Star Wars stands as an industry unto itself. In addition to the movies, there are books, comic books, web site, toys, clothing, commercial tie-ins and parodies. In the mid 1980’s there was a kitchen appliance spoof of the
Star Wars battle scenes entitled “Toaster Wars” with schlocky special effects but very steeped in the Star Wars spirit. In the mid 1990’s there was a short video obtainable only over the Internet which spoofed the reality television show “Cops” in which a camera crew shadowed Imperial Stormtroopers on the planet Tatooine as they probed relatives and friends for the whereabouts of Luke Skywalker. Although Lucas could have sued for copyright infringement, he was so flattered by the quality of the spoof that he allowed distribution of the video, though only on the Internet.
Star Wars is so popular and engrained in our increasingly global culture, that one could paraphrase John Lennon’s comment about the Beatles’ popularity; that proportionately more people today know about the Star Wars mythos than those who know of the Christ story.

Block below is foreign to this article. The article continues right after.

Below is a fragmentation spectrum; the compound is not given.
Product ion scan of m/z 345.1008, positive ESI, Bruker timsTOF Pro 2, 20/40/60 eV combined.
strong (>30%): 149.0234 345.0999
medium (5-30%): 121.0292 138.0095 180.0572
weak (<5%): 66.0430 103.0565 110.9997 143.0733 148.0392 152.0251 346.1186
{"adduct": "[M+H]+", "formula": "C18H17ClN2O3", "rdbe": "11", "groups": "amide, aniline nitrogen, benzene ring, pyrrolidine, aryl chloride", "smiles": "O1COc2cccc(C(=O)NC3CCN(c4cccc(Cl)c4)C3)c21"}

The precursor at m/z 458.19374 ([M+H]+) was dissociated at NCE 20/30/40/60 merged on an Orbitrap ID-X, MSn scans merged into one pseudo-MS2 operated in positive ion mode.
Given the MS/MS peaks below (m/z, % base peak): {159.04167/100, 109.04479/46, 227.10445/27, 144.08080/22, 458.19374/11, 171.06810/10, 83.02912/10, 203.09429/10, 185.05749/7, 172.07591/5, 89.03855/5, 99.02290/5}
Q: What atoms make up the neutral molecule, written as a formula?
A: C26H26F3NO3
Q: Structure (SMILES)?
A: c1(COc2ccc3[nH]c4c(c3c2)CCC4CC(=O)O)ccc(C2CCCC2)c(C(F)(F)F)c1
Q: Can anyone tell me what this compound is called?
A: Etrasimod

Is there anything that the Christian community can learn from Lucas’ masterful storytelling? Can the Christian community garner the attention of and tap into the huge Star Wars audience?
George Lucas provides some insights in a recent Bill Moyers interview published in the April 26, 1999 issue of Time magazine (http://cgi.pathfinder.com/time/magazine/articles/0,3266,23298-1,00.html). He commented on recurring Star Wars themes such as the capacity to become, or do, evil. The most evil character (so far) is the intimidating black-clad more-machine-than-man, Darth Vader, who finds his strength in the dark side of the Force — something that is present in varying levels of every creature in the universe, whose potential is released as one trusts one’s own feelings. In the Star Wars trilogy, Vader reveals to the hero of our trilogy, Luke Skywalker, that he is Luke’s father, Annikin, and that he is bound to the dark side of the Force. At the close of that trilogy, Luke provides the opportunity for Vader to relinquish the dark side and come to the light: redemption. The compelling aspect of this year’s release, “Star Wars: The Phantom Menace”, is how a cute and gifted Annikin Skywalker, so much like any other nine year old kid, will grow up to become a personification of evil. Lucas states it’s like trying to imagine what Hitler was like as a nine year-old.